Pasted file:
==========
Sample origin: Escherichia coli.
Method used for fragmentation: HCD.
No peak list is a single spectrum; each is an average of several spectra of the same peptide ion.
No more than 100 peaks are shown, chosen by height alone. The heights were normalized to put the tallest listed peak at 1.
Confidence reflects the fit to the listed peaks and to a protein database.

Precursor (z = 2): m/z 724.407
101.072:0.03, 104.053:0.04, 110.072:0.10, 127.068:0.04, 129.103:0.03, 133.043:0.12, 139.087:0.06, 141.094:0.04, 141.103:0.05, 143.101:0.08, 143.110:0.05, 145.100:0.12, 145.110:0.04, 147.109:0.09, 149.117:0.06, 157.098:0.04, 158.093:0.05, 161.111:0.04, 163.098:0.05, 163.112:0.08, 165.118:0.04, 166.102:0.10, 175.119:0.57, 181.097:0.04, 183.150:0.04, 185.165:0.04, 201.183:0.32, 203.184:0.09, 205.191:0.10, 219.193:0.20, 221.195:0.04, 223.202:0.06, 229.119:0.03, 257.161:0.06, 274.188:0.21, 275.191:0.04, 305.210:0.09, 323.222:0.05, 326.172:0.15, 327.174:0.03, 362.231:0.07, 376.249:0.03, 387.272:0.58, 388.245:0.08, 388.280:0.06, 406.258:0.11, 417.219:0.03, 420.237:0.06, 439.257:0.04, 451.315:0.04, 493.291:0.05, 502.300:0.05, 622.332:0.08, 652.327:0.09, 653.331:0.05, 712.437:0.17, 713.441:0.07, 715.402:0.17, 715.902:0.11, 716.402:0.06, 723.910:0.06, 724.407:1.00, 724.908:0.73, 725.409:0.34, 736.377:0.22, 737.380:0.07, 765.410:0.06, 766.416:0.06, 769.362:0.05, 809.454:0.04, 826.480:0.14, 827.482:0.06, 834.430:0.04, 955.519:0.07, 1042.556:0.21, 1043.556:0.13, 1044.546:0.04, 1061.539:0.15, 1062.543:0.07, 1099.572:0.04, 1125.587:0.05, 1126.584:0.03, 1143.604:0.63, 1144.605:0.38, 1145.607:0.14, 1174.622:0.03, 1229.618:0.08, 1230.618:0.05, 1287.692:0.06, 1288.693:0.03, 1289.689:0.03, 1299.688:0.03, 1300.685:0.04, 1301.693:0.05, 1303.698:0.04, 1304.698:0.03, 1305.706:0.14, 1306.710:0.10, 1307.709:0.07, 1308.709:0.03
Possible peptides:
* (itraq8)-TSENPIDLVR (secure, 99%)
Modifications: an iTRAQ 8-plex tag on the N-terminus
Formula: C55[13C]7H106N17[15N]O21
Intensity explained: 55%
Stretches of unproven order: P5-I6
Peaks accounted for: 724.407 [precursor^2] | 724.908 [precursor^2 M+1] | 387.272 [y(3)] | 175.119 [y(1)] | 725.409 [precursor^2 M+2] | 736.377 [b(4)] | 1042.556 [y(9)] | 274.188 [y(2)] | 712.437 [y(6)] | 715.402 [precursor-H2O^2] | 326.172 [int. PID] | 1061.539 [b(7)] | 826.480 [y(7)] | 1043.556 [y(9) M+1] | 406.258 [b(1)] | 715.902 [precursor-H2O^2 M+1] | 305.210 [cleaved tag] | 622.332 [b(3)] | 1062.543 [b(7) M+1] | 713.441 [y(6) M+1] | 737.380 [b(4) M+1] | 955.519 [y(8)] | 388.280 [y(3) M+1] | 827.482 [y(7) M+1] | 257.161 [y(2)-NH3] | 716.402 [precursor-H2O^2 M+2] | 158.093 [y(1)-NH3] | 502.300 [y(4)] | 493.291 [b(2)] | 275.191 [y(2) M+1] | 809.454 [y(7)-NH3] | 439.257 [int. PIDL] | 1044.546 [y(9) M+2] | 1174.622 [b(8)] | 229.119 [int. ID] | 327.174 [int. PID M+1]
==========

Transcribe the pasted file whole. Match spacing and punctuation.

Sample origin: Escherichia coli.
Method used for fragmentation: HCD.
No peak list is a single spectrum; each is an average of several spectra of the same peptide ion.
No more than 100 peaks are shown, chosen by height alone. The heights were normalized to put the tallest listed peak at 1.
Confidence reflects the fit to the listed peaks and to a protein database.

Precursor (z = 2): m/z 724.407
101.072:0.03, 104.053:0.04, 110.072:0.10, 127.068:0.04, 129.103:0.03, 133.043:0.12, 139.087:0.06, 141.094:0.04, 141.103:0.05, 143.101:0.08, 143.110:0.05, 145.100:0.12, 145.110:0.04, 147.109:0.09, 149.117:0.06, 157.098:0.04, 158.093:0.05, 161.111:0.04, 163.098:0.05, 163.112:0.08, 165.118:0.04, 166.102:0.10, 175.119:0.57, 181.097:0.04, 183.150:0.04, 185.165:0.04, 201.183:0.32, 203.184:0.09, 205.191:0.10, 219.193:0.20, 221.195:0.04, 223.202:0.06, 229.119:0.03, 257.161:0.06, 274.188:0.21, 275.191:0.04, 305.210:0.09, 323.222:0.05, 326.172:0.15, 327.174:0.03, 362.231:0.07, 376.249:0.03, 387.272:0.58, 388.245:0.08, 388.280:0.06, 406.258:0.11, 417.219:0.03, 420.237:0.06, 439.257:0.04, 451.315:0.04, 493.291:0.05, 502.300:0.05, 622.332:0.08, 652.327:0.09, 653.331:0.05, 712.437:0.17, 713.441:0.07, 715.402:0.17, 715.902:0.11, 716.402:0.06, 723.910:0.06, 724.407:1.00, 724.908:0.73, 725.409:0.34, 736.377:0.22, 737.380:0.07, 765.410:0.06, 766.416:0.06, 769.362:0.05, 809.454:0.04, 826.480:0.14, 827.482:0.06, 834.430:0.04, 955.519:0.07, 1042.556:0.21, 1043.556:0.13, 1044.546:0.04, 1061.539:0.15, 1062.543:0.07, 1099.572:0.04, 1125.587:0.05, 1126.584:0.03, 1143.604:0.63, 1144.605:0.38, 1145.607:0.14, 1174.622:0.03, 1229.618:0.08, 1230.618:0.05, 1287.692:0.06, 1288.693:0.03, 1289.689:0.03, 1299.688:0.03, 1300.685:0.04, 1301.693:0.05, 1303.698:0.04, 1304.698:0.03, 1305.706:0.14, 1306.710:0.10, 1307.709:0.07, 1308.709:0.03
Possible peptides:
* (itraq8)-TSENPIDLVR (secure, 99%)
Modifications: an iTRAQ 8-plex tag on the N-terminus
Formula: C55[13C]7H106N17[15N]O21
Intensity explained: 55%
Stretches of unproven order: P5-I6
Peaks accounted for: 724.407 [precursor^2] | 724.908 [precursor^2 M+1] | 387.272 [y(3)] | 175.119 [y(1)] | 725.409 [precursor^2 M+2] | 736.377 [b(4)] | 1042.556 [y(9)] | 274.188 [y(2)] | 712.437 [y(6)] | 715.402 [precursor-H2O^2] | 326.172 [int. PID] | 1061.539 [b(7)] | 826.480 [y(7)] | 1043.556 [y(9) M+1] | 406.258 [b(1)] | 715.902 [precursor-H2O^2 M+1] | 305.210 [cleaved tag] | 622.332 [b(3)] | 1062.543 [b(7) M+1] | 713.441 [y(6) M+1] | 737.380 [b(4) M+1] | 955.519 [y(8)] | 388.280 [y(3) M+1] | 827.482 [y(7) M+1] | 257.161 [y(2)-NH3] | 716.402 [precursor-H2O^2 M+2] | 158.093 [y(1)-NH3] | 502.300 [y(4)] | 493.291 [b(2)] | 275.191 [y(2) M+1] | 809.454 [y(7)-NH3] | 439.257 [int. PIDL] | 1044.546 [y(9) M+2] | 1174.622 [b(8)] | 229.119 [int. ID] | 327.174 [int. PID M+1]